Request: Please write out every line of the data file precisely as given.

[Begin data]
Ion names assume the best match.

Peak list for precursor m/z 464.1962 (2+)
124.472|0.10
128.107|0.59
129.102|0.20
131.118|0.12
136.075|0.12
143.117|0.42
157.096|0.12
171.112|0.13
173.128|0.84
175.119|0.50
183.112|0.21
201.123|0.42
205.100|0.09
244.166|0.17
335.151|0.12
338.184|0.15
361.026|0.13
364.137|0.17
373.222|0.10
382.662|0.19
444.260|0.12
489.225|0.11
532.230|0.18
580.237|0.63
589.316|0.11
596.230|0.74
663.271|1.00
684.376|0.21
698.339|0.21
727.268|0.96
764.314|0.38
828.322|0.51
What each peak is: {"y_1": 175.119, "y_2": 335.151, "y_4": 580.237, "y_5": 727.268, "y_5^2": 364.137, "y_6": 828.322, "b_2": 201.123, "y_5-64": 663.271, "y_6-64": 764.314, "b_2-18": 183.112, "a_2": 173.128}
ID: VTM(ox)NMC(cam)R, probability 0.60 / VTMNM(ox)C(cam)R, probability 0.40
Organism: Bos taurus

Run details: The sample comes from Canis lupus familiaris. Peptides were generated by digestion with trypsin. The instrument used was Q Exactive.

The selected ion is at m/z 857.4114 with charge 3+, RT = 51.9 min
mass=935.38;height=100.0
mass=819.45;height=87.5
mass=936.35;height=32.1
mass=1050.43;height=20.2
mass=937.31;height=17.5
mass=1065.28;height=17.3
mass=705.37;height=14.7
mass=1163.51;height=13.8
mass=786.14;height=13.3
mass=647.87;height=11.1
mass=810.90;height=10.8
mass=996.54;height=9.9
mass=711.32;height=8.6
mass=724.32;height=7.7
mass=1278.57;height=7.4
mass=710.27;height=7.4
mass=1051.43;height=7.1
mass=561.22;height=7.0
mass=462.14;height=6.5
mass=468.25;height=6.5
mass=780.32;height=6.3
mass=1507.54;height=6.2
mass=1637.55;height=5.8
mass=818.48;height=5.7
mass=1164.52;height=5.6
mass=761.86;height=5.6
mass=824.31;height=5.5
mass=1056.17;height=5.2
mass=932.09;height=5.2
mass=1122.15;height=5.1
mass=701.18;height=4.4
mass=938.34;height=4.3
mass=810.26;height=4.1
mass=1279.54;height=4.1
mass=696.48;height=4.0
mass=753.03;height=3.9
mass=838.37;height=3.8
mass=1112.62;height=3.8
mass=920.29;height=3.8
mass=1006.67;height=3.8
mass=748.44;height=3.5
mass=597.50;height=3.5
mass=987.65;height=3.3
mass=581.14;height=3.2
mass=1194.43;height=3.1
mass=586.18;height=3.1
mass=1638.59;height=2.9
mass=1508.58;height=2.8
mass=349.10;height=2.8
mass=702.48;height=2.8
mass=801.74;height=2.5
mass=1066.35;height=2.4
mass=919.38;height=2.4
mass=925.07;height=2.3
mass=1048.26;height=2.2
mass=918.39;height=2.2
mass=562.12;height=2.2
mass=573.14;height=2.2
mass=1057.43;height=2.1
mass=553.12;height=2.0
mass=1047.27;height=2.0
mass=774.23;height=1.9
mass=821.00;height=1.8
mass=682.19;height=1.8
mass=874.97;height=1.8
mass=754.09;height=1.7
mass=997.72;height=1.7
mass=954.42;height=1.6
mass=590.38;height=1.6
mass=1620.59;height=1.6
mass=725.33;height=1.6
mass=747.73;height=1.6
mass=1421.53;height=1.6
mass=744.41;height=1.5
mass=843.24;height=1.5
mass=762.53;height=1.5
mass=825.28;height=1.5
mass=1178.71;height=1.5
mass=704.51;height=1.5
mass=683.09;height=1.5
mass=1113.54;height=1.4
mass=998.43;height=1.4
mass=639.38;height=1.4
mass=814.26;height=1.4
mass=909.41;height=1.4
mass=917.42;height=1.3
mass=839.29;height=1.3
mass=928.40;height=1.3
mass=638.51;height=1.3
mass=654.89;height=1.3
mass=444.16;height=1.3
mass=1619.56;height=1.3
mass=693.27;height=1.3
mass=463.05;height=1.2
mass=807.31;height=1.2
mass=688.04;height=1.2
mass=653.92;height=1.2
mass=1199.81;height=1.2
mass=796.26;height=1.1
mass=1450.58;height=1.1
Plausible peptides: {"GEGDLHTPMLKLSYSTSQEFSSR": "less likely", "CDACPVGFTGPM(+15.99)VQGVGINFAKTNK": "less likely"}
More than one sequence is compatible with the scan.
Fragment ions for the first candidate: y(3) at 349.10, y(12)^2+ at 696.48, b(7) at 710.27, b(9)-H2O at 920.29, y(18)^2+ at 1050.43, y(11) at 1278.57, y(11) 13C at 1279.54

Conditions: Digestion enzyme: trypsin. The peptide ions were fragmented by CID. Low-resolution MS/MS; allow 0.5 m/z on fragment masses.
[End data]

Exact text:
Ion names assume the best match.

Peak list for precursor m/z 464.1962 (2+)
124.472|0.10
128.107|0.59
129.102|0.20
131.118|0.12
136.075|0.12
143.117|0.42
157.096|0.12
171.112|0.13
173.128|0.84
175.119|0.50
183.112|0.21
201.123|0.42
205.100|0.09
244.166|0.17
335.151|0.12
338.184|0.15
361.026|0.13
364.137|0.17
373.222|0.10
382.662|0.19
444.260|0.12
489.225|0.11
532.230|0.18
580.237|0.63
589.316|0.11
596.230|0.74
663.271|1.00
684.376|0.21
698.339|0.21
727.268|0.96
764.314|0.38
828.322|0.51
What each peak is: {"y_1": 175.119, "y_2": 335.151, "y_4": 580.237, "y_5": 727.268, "y_5^2": 364.137, "y_6": 828.322, "b_2": 201.123, "y_5-64": 663.271, "y_6-64": 764.314, "b_2-18": 183.112, "a_2": 173.128}
ID: VTM(ox)NMC(cam)R, probability 0.60 / VTMNM(ox)C(cam)R, probability 0.40
Organism: Bos taurus

Run details: The sample comes from Canis lupus familiaris. Peptides were generated by digestion with trypsin. The instrument used was Q Exactive.

The selected ion is at m/z 857.4114 with charge 3+, RT = 51.9 min
mass=935.38;height=100.0
mass=819.45;height=87.5
mass=936.35;height=32.1
mass=1050.43;height=20.2
mass=937.31;height=17.5
mass=1065.28;height=17.3
mass=705.37;height=14.7
mass=1163.51;height=13.8
mass=786.14;height=13.3
mass=647.87;height=11.1
mass=810.90;height=10.8
mass=996.54;height=9.9
mass=711.32;height=8.6
mass=724.32;height=7.7
mass=1278.57;height=7.4
mass=710.27;height=7.4
mass=1051.43;height=7.1
mass=561.22;height=7.0
mass=462.14;height=6.5
mass=468.25;height=6.5
mass=780.32;height=6.3
mass=1507.54;height=6.2
mass=1637.55;height=5.8
mass=818.48;height=5.7
mass=1164.52;height=5.6
mass=761.86;height=5.6
mass=824.31;height=5.5
mass=1056.17;height=5.2
mass=932.09;height=5.2
mass=1122.15;height=5.1
mass=701.18;height=4.4
mass=938.34;height=4.3
mass=810.26;height=4.1
mass=1279.54;height=4.1
mass=696.48;height=4.0
mass=753.03;height=3.9
mass=838.37;height=3.8
mass=1112.62;height=3.8
mass=920.29;height=3.8
mass=1006.67;height=3.8
mass=748.44;height=3.5
mass=597.50;height=3.5
mass=987.65;height=3.3
mass=581.14;height=3.2
mass=1194.43;height=3.1
mass=586.18;height=3.1
mass=1638.59;height=2.9
mass=1508.58;height=2.8
mass=349.10;height=2.8
mass=702.48;height=2.8
mass=801.74;height=2.5
mass=1066.35;height=2.4
mass=919.38;height=2.4
mass=925.07;height=2.3
mass=1048.26;height=2.2
mass=918.39;height=2.2
mass=562.12;height=2.2
mass=573.14;height=2.2
mass=1057.43;height=2.1
mass=553.12;height=2.0
mass=1047.27;height=2.0
mass=774.23;height=1.9
mass=821.00;height=1.8
mass=682.19;height=1.8
mass=874.97;height=1.8
mass=754.09;height=1.7
mass=997.72;height=1.7
mass=954.42;height=1.6
mass=590.38;height=1.6
mass=1620.59;height=1.6
mass=725.33;height=1.6
mass=747.73;height=1.6
mass=1421.53;height=1.6
mass=744.41;height=1.5
mass=843.24;height=1.5
mass=762.53;height=1.5
mass=825.28;height=1.5
mass=1178.71;height=1.5
mass=704.51;height=1.5
mass=683.09;height=1.5
mass=1113.54;height=1.4
mass=998.43;height=1.4
mass=639.38;height=1.4
mass=814.26;height=1.4
mass=909.41;height=1.4
mass=917.42;height=1.3
mass=839.29;height=1.3
mass=928.40;height=1.3
mass=638.51;height=1.3
mass=654.89;height=1.3
mass=444.16;height=1.3
mass=1619.56;height=1.3
mass=693.27;height=1.3
mass=463.05;height=1.2
mass=807.31;height=1.2
mass=688.04;height=1.2
mass=653.92;height=1.2
mass=1199.81;height=1.2
mass=796.26;height=1.1
mass=1450.58;height=1.1
Plausible peptides: {"GEGDLHTPMLKLSYSTSQEFSSR": "less likely", "CDACPVGFTGPM(+15.99)VQGVGINFAKTNK": "less likely"}
More than one sequence is compatible with the scan.
Fragment ions for the first candidate: y(3) at 349.10, y(12)^2+ at 696.48, b(7) at 710.27, b(9)-H2O at 920.29, y(18)^2+ at 1050.43, y(11) at 1278.57, y(11) 13C at 1279.54

Conditions: Digestion enzyme: trypsin. The peptide ions were fragmented by CID. Low-resolution MS/MS; allow 0.5 m/z on fragment masses.